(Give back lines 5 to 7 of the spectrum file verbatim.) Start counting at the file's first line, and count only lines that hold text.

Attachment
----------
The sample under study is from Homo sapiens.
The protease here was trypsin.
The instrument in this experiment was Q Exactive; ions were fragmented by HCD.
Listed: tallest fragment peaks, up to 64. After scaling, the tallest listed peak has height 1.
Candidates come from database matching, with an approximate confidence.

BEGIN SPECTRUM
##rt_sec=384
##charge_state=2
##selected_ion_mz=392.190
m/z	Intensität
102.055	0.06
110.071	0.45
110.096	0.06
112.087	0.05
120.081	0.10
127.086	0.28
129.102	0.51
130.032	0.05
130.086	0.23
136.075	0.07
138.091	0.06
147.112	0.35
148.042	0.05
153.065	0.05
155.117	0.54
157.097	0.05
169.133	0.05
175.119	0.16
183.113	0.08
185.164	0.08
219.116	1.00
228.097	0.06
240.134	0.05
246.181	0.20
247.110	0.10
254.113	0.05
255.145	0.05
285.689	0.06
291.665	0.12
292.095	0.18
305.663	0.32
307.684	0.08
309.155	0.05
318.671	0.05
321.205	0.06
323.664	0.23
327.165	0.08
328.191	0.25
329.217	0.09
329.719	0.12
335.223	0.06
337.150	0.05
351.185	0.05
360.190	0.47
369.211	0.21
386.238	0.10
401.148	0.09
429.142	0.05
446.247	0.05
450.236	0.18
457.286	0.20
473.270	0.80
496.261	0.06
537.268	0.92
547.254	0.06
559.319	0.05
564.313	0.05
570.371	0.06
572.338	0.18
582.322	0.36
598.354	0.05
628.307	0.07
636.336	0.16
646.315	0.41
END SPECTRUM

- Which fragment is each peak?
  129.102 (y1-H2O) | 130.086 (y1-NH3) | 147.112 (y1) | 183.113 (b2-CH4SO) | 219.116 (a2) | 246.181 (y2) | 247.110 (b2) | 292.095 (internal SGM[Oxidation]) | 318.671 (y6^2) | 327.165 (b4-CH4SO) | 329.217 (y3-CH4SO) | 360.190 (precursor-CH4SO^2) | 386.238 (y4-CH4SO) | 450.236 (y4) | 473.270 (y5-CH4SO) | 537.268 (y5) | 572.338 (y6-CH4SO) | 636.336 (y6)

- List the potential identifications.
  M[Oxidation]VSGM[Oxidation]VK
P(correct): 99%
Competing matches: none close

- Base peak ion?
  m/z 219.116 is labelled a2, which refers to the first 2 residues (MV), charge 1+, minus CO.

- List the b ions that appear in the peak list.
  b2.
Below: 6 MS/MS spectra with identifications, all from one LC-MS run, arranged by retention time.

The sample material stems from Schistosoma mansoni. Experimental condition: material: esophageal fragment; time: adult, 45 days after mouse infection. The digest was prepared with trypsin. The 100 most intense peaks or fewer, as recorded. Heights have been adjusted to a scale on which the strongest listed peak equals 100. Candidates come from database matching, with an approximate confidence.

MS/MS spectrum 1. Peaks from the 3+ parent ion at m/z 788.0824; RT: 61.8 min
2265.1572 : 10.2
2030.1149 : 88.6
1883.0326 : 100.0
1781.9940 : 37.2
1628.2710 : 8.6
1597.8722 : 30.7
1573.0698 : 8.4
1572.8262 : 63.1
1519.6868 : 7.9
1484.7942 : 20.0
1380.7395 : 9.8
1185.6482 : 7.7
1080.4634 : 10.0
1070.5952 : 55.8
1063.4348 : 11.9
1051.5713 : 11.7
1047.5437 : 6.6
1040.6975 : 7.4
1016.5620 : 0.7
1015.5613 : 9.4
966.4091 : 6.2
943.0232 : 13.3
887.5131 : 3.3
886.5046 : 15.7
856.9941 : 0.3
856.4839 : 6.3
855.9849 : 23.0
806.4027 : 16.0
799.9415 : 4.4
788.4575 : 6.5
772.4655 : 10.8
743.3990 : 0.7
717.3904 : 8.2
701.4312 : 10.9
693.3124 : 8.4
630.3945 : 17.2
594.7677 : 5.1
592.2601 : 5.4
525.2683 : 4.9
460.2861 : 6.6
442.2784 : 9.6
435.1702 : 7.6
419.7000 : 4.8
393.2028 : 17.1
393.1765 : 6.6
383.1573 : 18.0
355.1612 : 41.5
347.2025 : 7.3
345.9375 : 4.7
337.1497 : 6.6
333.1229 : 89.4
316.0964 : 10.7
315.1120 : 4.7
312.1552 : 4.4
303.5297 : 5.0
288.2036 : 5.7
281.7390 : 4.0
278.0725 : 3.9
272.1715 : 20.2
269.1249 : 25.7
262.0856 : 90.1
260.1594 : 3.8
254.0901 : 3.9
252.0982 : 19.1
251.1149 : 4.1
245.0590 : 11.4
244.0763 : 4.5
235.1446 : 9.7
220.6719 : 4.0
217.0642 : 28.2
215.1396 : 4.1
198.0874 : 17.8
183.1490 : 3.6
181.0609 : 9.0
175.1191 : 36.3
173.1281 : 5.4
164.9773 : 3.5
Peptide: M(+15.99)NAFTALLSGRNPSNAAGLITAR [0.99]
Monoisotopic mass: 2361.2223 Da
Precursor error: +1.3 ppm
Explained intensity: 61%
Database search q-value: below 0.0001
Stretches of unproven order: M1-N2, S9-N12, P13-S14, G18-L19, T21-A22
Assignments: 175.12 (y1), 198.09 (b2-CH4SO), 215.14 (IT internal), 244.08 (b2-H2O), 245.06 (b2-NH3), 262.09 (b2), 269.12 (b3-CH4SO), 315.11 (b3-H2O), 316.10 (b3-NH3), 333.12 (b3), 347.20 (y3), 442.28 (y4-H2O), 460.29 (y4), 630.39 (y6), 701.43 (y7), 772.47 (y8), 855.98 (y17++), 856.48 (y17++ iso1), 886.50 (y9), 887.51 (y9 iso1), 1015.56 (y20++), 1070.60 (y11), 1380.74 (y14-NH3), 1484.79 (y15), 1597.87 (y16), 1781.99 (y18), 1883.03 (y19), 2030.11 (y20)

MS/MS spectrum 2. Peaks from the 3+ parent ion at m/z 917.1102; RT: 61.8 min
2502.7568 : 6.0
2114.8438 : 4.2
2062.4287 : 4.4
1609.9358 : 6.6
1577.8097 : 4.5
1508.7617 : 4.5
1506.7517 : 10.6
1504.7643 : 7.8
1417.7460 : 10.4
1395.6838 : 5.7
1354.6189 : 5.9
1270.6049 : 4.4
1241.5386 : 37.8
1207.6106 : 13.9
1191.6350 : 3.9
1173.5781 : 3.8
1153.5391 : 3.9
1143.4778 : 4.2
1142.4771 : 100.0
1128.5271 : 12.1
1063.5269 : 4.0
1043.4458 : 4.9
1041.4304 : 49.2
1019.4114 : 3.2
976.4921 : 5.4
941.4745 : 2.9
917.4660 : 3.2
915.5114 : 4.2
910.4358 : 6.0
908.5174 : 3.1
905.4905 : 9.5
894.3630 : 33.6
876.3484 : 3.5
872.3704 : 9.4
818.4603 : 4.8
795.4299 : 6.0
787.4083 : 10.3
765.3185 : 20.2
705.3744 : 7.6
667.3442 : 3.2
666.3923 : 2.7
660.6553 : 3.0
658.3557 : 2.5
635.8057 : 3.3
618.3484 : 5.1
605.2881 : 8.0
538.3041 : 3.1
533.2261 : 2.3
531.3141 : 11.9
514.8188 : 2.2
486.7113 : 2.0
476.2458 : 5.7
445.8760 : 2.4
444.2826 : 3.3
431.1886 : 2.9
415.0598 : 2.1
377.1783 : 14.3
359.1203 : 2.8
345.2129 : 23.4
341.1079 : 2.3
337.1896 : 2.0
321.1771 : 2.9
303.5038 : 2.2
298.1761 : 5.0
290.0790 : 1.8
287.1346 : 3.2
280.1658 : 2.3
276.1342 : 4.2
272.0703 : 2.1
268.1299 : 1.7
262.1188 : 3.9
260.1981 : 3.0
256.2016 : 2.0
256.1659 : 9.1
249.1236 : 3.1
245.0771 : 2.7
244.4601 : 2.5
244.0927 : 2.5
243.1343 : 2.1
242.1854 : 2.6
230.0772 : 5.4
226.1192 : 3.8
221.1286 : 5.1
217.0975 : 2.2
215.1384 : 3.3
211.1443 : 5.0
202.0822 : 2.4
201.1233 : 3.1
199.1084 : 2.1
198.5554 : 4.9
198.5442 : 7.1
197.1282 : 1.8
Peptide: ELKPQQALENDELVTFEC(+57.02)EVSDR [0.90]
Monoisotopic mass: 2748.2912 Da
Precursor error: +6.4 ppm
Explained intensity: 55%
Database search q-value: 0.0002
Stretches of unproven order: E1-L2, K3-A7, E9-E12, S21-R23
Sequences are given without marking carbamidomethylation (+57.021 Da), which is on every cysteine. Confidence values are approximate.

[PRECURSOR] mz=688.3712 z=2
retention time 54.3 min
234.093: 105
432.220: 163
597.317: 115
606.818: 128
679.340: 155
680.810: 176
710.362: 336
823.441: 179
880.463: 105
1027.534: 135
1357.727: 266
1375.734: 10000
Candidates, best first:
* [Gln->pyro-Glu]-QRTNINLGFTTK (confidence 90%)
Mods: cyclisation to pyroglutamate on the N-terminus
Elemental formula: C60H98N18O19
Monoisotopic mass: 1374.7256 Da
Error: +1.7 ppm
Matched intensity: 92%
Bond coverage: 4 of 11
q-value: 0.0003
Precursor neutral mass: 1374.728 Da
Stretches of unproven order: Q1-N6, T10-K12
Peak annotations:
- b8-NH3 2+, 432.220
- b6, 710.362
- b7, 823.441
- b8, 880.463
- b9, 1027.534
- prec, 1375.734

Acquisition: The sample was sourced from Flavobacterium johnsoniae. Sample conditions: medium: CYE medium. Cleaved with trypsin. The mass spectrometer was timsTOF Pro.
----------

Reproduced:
Candidates come from database matching, with an approximate confidence.

BEGIN SPECTRUM
##rt_sec=384